Customer Information Data Management Systems | Pitney Bowes
More data is good - but only if there's a data management strategy
Opportunities may lie within a business’s data stockpiles, but they’ll be hard to capitalize on without good management
Call it “the Data Crave.” Companies want to generate and gather more and more of it, and technology advances like Hadoop®, a free, Java-based programming framework that supports the processing of large data sets, have made it easy for them to process as much data as they like quite economically.
Some businesses take a highly targeted approach to their data buildups, collecting specific information they know will boost their customer engagement, sales and service missions. But many others are stocking up big data lakes with far less precise information. Their guiding principle is to create whatever data they can and capture whatever there is “because there must be opportunities in it,” says Andy Reid, global product marketing specialist at Pitney Bowes.
Indeed, in an age when mobile apps, social networks and the Internet of Things — where everyday objects have sensor capabilities, compute power and connectivity that allows for data sharing — make it possible for enterprises to breed data at scale, the opportunities to use information to invigorate the business are vast. According to a Business Application Research Center (BARC) study, companies with Big Data initiatives report advantages, including the ability to make better strategic decisions (69 percent), improve control of operational processes (54 percent) and better understand customers (52 percent). Companies able to gauge these benefits in numbers reported an average 8 percent increase in revenues.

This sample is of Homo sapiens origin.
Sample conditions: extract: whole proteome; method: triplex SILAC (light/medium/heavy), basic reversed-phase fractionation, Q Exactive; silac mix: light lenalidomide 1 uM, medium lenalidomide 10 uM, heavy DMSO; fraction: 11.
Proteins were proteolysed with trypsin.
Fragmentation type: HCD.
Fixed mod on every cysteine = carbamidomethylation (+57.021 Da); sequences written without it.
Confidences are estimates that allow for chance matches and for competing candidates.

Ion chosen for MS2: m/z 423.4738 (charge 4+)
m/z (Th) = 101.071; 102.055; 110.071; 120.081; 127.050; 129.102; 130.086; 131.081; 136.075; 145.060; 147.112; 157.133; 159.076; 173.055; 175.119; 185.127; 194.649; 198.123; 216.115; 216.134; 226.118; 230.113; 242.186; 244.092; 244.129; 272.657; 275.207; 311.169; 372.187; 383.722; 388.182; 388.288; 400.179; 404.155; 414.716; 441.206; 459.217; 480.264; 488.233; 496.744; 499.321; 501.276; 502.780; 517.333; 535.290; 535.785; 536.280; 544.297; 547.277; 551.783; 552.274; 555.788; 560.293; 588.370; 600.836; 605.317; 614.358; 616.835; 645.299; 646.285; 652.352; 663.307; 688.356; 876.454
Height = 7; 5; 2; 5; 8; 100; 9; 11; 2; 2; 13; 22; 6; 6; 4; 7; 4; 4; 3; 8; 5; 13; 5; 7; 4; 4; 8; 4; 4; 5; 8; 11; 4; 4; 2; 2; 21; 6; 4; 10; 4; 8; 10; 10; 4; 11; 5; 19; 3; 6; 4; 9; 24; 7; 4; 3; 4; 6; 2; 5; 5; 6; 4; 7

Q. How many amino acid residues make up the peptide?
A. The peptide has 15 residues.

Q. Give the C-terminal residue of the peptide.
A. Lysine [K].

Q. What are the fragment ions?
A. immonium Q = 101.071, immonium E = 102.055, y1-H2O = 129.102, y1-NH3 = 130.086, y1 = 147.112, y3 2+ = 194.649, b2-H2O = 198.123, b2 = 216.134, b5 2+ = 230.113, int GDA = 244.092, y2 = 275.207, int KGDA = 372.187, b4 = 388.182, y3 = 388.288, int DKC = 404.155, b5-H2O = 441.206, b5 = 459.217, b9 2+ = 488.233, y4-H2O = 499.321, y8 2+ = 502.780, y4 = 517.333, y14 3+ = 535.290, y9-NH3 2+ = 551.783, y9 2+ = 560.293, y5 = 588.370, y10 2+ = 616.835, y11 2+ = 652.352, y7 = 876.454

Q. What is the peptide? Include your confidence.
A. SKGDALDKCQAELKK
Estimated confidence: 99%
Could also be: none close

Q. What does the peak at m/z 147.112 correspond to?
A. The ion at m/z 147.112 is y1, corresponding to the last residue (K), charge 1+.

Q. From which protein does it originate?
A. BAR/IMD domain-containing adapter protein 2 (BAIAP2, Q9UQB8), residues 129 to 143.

More data requires better management
Not all the data companies create and collect will make its way into analytical models. But businesses do need to focus on how they will ensure the utility of the data that will ultimately help inform their decisions. This is particularly true of the data that will play a role in analyzing customer relationships, sales, services and other facets of the client experience.
Driving usefulness as an increasing amount of data is generated and captured raises the bar on dealing with the four V’s of Big Data: volume, velocity, variety and veracity. A solid customer information management strategy for dealing with these Big Data issues must include plans for — and technologies to — aggregate, cleanse, federate, enrich and govern expanding stores of information. Only then will the data be able to be trusted, accessible and analyzable, while its integrity is assured, its function is enhanced and its employment is appropriately regulated.
For example, when data quality can be assured, the business gains the advantage of customer records that can be trusted. Data can be relied on by sales, marketing and customer service, and be made available to analytics and reporting systems with a high degree of confidence. When it can be processed and integrated in real time, the business gets the benefit of speed of knowledge over competitors that are targeting the same customers. When it can be enriched with international location-aware intelligence, the business can target customers for area marketing campaigns or sales events with increased accuracy.
Today’s businesses have the opportunity to position themselves not just to be data-makers and data-takers, but also data-awakeners. That is, they can turn once isolated, raw and potentially conflicting pieces of information into precise and cohesive assets that can be leveraged to grow customer knowledge and build tighter client relationships — all while protecting buyers’ confidential information and contributing to business growth in many more ways.